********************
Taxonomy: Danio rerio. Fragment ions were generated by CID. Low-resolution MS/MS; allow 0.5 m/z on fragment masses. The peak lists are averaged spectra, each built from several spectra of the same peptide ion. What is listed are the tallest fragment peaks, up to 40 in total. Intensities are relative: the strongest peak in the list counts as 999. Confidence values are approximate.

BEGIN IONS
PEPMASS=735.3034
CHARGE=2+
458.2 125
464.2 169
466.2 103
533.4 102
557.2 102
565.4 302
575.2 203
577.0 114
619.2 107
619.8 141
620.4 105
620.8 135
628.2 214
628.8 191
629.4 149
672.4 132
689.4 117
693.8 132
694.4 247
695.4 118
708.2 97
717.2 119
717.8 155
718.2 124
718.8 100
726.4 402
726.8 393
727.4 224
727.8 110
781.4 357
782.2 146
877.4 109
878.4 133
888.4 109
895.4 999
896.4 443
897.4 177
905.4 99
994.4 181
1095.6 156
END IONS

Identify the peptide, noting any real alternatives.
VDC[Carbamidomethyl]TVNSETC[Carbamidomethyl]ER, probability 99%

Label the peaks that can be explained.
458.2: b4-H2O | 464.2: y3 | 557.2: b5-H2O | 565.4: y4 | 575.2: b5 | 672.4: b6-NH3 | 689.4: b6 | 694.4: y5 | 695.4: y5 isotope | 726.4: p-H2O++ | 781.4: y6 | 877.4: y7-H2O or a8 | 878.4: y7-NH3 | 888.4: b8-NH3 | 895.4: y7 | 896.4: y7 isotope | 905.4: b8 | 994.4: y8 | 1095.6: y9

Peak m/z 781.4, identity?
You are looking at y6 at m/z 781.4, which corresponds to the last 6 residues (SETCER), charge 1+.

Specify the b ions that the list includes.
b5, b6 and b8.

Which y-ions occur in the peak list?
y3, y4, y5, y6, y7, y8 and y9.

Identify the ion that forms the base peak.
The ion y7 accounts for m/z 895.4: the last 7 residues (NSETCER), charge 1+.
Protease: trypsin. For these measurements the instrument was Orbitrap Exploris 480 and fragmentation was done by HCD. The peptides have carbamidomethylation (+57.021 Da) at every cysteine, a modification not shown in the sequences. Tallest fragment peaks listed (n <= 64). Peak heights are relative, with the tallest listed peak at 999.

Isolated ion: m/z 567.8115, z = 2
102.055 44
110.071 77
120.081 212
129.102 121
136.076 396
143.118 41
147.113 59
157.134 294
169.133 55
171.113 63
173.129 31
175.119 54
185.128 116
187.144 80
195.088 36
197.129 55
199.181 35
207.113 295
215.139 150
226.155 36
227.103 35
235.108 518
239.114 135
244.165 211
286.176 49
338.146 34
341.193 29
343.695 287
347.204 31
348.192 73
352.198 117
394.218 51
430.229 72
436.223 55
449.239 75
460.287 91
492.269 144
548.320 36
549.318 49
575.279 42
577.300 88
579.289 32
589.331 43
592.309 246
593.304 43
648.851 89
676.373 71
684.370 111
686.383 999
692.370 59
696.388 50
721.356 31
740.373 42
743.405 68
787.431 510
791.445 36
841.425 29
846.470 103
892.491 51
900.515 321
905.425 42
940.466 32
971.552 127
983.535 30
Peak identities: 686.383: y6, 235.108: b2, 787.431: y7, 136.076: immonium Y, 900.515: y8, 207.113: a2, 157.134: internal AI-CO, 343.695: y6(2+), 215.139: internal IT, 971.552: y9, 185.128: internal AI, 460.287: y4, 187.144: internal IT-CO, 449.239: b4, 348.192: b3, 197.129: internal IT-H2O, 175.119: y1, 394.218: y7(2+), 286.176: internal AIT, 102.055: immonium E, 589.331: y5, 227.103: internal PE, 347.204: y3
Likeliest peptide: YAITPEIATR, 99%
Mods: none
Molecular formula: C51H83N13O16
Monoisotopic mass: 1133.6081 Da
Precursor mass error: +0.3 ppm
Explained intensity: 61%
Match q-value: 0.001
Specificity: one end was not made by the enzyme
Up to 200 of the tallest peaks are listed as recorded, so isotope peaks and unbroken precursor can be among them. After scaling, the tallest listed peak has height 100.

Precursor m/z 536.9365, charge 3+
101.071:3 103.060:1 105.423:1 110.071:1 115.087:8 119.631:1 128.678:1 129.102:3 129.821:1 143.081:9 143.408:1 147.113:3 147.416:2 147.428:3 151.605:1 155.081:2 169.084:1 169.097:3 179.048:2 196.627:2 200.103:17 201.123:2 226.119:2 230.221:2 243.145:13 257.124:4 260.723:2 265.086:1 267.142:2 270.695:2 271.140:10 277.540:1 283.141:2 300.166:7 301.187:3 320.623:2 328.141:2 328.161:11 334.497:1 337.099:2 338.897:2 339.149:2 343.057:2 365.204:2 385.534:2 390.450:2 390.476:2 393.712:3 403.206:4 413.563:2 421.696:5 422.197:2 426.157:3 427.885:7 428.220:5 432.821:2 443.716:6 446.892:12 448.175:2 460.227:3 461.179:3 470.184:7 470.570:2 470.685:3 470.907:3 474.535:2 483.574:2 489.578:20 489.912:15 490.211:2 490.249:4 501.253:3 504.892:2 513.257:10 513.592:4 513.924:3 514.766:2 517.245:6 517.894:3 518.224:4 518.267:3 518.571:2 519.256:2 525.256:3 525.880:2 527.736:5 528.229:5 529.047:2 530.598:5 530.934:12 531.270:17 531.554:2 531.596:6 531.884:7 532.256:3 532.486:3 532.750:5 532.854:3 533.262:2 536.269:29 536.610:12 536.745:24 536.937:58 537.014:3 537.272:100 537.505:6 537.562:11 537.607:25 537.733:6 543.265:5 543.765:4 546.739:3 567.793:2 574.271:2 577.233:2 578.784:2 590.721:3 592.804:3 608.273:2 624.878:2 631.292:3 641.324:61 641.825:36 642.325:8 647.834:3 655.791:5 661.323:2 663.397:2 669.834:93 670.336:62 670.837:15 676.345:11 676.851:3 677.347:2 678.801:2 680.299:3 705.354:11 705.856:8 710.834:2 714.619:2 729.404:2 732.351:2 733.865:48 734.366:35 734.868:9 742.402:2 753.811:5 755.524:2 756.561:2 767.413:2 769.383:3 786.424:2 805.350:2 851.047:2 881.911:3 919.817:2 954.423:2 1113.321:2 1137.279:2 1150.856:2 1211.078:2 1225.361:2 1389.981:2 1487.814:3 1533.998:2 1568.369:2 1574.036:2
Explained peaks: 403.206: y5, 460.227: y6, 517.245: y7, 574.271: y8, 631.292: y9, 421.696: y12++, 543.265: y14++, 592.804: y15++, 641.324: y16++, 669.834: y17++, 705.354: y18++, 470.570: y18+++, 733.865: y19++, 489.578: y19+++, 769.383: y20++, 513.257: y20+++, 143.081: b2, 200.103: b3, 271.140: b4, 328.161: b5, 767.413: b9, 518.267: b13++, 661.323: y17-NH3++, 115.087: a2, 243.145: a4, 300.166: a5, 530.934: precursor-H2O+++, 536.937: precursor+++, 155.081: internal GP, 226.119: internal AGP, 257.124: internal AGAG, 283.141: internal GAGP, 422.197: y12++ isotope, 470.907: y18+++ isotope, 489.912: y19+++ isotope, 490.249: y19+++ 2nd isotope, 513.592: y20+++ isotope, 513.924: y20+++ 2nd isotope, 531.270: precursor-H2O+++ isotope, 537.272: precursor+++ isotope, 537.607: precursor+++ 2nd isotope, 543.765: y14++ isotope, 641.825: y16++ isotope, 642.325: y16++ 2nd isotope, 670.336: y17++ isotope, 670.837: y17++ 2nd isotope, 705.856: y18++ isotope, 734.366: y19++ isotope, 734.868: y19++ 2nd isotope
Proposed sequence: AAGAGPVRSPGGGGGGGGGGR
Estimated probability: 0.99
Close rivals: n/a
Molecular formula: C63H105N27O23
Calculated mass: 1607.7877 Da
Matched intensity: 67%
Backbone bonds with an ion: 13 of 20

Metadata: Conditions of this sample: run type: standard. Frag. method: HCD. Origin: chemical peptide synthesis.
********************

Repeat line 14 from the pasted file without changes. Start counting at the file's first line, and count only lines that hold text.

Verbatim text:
619.8 141